Teachers' experiences of implementing a motor skills programme

dc.contributor.advisorNewmark, Rona
dc.contributor.authorScott, Katherine Christina
dc.contributor.otherUniversity of Stellenbosch. Faculty of Education. Dept. of Educational Psychology.
dc.descriptionThesis (MEdPsych (Educational Psychology))-University of Stellenbosch, 2005.
dc.description.abstractThe way in which society supports its children has a significant influence on the way in which it will develop and prosper. Children are the key to a healthy and sustainable society (Klein & Gilkerson, 2000). Promoting the development of all learners during early childhood therefore forms the foundation of the priorities the South African government has formulated for early childhood development, namely the phasing in of a compulsory Reception Year and Intersectoral support programmes for children from birth to five (Department of National Education 2000). The Report of the National Commission on Special Needs in Education / National Committee on Education Support Services (Department of Education, 1997a) makes recommendations for an integrated and inclusive system for all learners, with an emphasis on programmes for children in the pre-formal schooling phase. However, without strengthened education support services, notably relevant teacher training, the legal right to education for these learners cannot be implemented (Biersteker & Robinson 2000, 40). This study presents the interpretations of three pre-school teachers', from the Western Cape, South Africa, on their subjective experiences in implementing a motor – skills programme aimed at promoting school readiness. The sensory-motor skills a child possesses on entering school play an important role in the level of scholastic success they could potentially experience throughout their educational career. Thus when a child enters school poorly equipped to begin learning, their chances of fulfilling their potential are restricted. This research project focuses on the pre-school teacher who may have an influential role in stimulating children in developing their full learning readiness. A qualitative, interpretative research design was applied in order to conduct this study. The methods I made use of were semi-structured interviews to gain the teachers' unique experiences, my personal observations and field notes as well as the teachers' daily monitoring forms. Through the data generated I gained new insights into teachers' experiences of the implementation of a motor programme, through identifying themes from their experiences. The findings were presented in four areas of experience, namely teachers' experiences in terms of themselves, the children, the parents and the programme's implementation. I believe that although the ability to generalise the results, was limited by the small research sample, valuable information was gained with regard to teachers' experiences of programme implementation.en_ZA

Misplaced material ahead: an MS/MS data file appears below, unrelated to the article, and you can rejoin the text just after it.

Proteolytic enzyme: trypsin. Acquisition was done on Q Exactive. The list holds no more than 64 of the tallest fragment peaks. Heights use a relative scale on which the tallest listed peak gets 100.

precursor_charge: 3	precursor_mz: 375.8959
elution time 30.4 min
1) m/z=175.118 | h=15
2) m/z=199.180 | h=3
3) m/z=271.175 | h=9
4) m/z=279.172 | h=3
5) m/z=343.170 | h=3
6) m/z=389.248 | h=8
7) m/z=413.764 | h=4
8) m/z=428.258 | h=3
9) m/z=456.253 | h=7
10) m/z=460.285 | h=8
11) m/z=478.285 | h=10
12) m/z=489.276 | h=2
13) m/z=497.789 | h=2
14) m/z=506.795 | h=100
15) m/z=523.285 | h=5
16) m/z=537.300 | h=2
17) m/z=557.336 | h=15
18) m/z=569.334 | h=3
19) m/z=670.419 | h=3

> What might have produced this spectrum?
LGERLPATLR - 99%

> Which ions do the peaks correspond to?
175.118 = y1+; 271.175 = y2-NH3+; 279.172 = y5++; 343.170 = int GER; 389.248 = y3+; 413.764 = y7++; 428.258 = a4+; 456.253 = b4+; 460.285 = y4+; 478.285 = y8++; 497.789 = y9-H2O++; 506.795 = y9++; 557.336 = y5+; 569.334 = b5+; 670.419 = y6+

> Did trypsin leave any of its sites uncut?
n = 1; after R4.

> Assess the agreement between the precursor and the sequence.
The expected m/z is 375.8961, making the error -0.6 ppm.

dc.publisherStellenbosch : University of Stellenbosch
dc.subjectTheses -- Educational psychology
dc.subjectDissertations -- Educational psychologyen_ZA
dc.subject.lcshReadiness for school -- South Africa -- Western Cape.en_ZA
dc.subject.lcshMotor ability in children -- South Africa -- Western Cape -- Testing.en_ZA
dc.subject.lcshLife skills -- Study and teaching (Early childhood) -- South Africa -- Western Cape.en_ZA
dc.subject.otherEducational Psychologyen_ZA
dc.titleTeachers' experiences of implementing a motor skills programmeen_ZA
dc.rights.holderUniversity of Stellenbosch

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